In addition to his businesses, he is the staff graphic designer for Christians in the Visual Arts, the owner of an Etsy shop where he sells his art, a children’s book illustrator and as of the last two years, a professor at a local Bible college where he teaches an introduction to design course. 

Artist or entrepreneur?
For years he’s struggled with being called an artist, But he has grudgingly accepted the title in recent years, as he has become more well known for his illustrations. 

“Pretty much anyone can be a graphic designer these days, it’s more of a trade and less of an art,” Bustard said, “Plus, I’ve made art textbooks - I know what good art looks like, and I just know that I fall short.” 

The books he’s illustrated have been very successful, including his “ABC” children’s books, Every Moment Holy, Revealed and Bigger on the Inside

Revealed, a storybook for grown-ups, as well as Bigger on the Inside, exploring the relationship between Christianity and Dr Who, are preparing for their second editions. 

Every Moment Holy, Published by Rabbit Room Press and currently coming out with its third edition, is the book he feels most well known for, and it’s brought attention to his linocuts - a simple style of printmaking using linoleum. He has always been inspired by anonymous German woodcuts from the middle ages, as well as Ethiopian icon art and illuminated manuscripts, and he uses their inspiration when creating his prints. 

Every Moment Holy exploded, and suddenly people are buying things from my Etsy shop,” Bustard said, “Not only that, because of the exposure that Every Moment Holy gave me, I just got a call from a church asking me to make two giant pieces of artwork for the front of their sanctuary!”

Financial challenges to faithful craftsmen
According to the Bureau of Labor Statistics in their 2018 occupational employment statistics, in the industry of “Independent Artists, Writers and Performers", the annual mean wage was $US52,200.  

As Christians in a low-paying profession, Bustard and other artists say it is sometimes difficult to maintain the passion for slow, craftsmanship art alive when the passion isn’t paying. Bustard is grateful that unlike other artists who have been forced to make art a hobby because of finances, God has allowed him to provide for his family through his art.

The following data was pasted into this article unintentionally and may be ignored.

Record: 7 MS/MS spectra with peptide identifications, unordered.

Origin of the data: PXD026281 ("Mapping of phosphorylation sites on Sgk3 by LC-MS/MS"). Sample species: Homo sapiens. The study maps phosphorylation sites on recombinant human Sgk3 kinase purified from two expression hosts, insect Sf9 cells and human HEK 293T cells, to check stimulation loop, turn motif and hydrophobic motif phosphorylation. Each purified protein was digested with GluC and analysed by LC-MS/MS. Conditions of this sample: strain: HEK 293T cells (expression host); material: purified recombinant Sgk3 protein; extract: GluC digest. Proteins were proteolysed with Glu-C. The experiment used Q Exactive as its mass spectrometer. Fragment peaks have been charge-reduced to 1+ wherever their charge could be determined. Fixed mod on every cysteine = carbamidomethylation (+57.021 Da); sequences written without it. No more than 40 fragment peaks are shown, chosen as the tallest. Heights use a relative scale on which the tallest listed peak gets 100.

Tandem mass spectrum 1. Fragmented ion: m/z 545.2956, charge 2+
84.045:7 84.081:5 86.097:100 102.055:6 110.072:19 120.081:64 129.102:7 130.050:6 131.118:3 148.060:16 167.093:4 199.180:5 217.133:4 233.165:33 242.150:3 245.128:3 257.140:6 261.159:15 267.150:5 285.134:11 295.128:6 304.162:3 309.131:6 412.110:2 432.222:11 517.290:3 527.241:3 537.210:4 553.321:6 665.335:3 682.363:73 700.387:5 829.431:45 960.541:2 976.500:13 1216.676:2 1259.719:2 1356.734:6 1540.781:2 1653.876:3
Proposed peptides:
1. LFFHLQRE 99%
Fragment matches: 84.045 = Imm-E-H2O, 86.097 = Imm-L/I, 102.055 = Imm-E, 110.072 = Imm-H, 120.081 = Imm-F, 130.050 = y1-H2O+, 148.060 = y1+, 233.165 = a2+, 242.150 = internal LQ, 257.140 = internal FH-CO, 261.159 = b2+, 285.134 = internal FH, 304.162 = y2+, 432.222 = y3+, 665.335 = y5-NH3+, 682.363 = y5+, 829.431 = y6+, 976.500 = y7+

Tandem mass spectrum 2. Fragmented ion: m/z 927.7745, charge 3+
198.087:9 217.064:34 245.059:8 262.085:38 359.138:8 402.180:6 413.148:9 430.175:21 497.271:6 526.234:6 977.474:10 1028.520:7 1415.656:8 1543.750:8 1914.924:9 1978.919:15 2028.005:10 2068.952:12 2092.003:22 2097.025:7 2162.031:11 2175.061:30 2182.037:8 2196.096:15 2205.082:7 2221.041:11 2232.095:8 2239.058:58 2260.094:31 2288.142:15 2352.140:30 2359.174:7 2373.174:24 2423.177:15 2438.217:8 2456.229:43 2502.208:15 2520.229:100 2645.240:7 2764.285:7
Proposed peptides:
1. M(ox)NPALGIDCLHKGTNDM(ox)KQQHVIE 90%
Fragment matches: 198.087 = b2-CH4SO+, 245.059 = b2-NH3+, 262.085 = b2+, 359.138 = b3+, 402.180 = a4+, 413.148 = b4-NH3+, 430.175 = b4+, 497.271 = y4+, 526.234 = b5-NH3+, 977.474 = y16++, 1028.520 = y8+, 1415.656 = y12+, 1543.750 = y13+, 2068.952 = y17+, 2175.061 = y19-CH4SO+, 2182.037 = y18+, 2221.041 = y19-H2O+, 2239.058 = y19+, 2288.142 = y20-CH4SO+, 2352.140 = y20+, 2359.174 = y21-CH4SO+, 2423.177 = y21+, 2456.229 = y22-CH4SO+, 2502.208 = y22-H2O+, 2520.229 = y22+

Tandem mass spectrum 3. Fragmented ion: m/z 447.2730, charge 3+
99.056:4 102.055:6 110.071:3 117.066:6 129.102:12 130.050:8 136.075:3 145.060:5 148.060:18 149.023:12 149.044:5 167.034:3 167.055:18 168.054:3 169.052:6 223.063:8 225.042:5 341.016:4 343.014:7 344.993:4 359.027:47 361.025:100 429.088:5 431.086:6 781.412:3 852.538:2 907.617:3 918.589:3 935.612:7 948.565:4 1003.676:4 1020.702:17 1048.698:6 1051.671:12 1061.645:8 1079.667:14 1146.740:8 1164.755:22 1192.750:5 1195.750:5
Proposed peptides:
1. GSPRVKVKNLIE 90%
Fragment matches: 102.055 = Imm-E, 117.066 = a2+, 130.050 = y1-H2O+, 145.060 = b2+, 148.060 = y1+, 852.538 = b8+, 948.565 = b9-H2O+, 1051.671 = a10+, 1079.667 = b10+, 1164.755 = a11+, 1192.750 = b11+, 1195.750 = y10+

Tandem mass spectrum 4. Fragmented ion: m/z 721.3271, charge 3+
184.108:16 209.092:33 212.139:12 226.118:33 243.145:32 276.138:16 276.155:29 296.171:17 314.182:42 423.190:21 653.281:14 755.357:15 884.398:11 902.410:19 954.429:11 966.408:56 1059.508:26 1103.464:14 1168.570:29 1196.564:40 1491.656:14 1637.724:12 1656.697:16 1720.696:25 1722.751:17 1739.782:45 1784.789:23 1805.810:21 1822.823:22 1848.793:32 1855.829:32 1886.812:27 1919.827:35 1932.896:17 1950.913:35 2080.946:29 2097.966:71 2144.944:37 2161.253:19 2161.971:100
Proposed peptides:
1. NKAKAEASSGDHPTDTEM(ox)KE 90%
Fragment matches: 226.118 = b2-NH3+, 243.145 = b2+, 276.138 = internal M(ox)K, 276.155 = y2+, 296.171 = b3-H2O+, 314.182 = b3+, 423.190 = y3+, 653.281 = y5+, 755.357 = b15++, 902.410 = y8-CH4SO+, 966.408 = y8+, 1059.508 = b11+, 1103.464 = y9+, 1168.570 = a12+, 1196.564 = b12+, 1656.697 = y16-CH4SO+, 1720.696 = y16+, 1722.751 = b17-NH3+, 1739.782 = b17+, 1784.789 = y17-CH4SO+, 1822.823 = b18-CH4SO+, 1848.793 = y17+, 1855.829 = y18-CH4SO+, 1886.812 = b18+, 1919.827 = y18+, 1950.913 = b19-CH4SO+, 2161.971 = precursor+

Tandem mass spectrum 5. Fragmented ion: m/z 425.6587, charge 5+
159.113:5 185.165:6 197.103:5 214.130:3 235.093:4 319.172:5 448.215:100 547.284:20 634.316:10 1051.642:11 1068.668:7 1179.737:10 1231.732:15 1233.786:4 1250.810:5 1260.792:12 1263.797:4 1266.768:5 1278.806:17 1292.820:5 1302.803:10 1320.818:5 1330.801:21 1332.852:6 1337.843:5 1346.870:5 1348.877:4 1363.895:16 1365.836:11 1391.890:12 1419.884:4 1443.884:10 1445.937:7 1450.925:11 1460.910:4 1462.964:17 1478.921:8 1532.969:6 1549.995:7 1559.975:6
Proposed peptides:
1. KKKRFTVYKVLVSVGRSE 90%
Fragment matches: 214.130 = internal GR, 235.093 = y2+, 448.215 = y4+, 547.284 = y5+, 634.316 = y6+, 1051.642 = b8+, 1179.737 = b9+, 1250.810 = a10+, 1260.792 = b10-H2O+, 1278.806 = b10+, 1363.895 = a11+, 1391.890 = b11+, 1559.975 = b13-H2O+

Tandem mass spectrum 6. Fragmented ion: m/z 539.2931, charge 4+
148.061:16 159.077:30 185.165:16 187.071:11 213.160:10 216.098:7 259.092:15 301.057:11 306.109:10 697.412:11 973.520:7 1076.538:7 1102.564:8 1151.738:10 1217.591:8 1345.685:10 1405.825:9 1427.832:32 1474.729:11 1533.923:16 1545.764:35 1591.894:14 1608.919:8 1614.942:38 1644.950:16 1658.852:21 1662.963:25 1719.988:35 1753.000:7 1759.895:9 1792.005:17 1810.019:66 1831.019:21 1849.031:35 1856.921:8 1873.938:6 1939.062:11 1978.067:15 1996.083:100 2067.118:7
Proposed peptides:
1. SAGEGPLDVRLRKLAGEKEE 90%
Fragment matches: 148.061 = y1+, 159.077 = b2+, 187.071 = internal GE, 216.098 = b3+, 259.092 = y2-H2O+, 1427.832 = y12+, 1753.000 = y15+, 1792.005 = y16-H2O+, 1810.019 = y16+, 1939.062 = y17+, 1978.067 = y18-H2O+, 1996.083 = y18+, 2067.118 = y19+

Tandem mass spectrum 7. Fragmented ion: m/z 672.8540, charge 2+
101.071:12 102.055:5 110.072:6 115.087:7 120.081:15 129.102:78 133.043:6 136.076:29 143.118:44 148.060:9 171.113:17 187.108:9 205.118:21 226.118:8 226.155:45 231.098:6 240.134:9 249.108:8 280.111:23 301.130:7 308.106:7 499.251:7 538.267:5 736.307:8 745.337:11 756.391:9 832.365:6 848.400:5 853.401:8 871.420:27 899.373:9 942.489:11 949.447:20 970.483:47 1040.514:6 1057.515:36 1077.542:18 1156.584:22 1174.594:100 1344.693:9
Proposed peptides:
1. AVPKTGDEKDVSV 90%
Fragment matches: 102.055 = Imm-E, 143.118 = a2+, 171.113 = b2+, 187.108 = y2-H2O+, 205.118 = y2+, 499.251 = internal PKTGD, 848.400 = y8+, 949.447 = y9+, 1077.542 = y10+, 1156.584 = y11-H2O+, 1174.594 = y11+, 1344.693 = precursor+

“If it’s worth doing, it’s worth doing beautifully,” said Rob Petri, an architect and small business owner in Syracuse, New York. “If we have an attitude of seeking beauty, designing it and creating it, we must take care in the details and understand that our goal is driven by a greater purpose.” He paints watercolours in his leisure time.  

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Artwork by Ned Bustard.

Slow craftsmanship art may seem like it has a low demand, but according to Petri, in Richard Sax’s book, Revenge of the Analogue, he argues the opposite. His thesis is about how so many things have become digital that the value of things made slowly by hand, with passion and precision, are worth and appreciated more. 

“The value of things made by hand or analogue is all the more appreciated because there is something authentic about their presence; they have a story, they have something we can relate to and there is value in that,” Petri says. “We love our phones, but give someone a little sketch of their dog and they will frame it and always remember the selfless act. Craft has a depth of meaning that is difficult to fabricate digitally.”

Petri has been known at times for helping a small Christian school in Syracuse, Faith Heritage School, with their design and architectural needs free of charge by giving advice when it seems that the school is being scammed of money from local architects. Most recently, he helped to draw up a design for the school’s new student commons, constructed in memory of a student who passed away. 

Both artists are aware that they might be able to make more money or be considered more successful by the world’s standards if they focused more on commercial clients and less time on their own artistic passions. 

“I'm definitely not financially successful as an artist,” Bustard said, “But no one in my family has ever gone hungry, and for that, I thank God for his provision.” Bustard also finds ways to serve his community by creating the colouring pages for the Sunday School at the Presbyterian church he faithfully attends. 

Bustard’s daughter Maggie said, “We never had money growing up but I only learned that as I got older. He never wanted us to know that we didn’t have money, so he would go without so much to give us everything we wanted.” 

Reconnecting the American church to art
In his travels to Italy, Bustard’s been reminded of how disconnected the modern American church is from art.

“I think that the arts have been abandoned by the church. In Italy, people didn’t separate the two, like, ‘Oh, you make art and you’re a Christian? That’s totally normal!” Bustard said regarding the way religious art is embedded in Italian culture.

Bustard is saddened by how different American culture is in this regard.

“We were made in the image of God to create - it’s who we were made to be,” Bustard said. 

Meg Capone is a student journalist at The King’s College in New York City.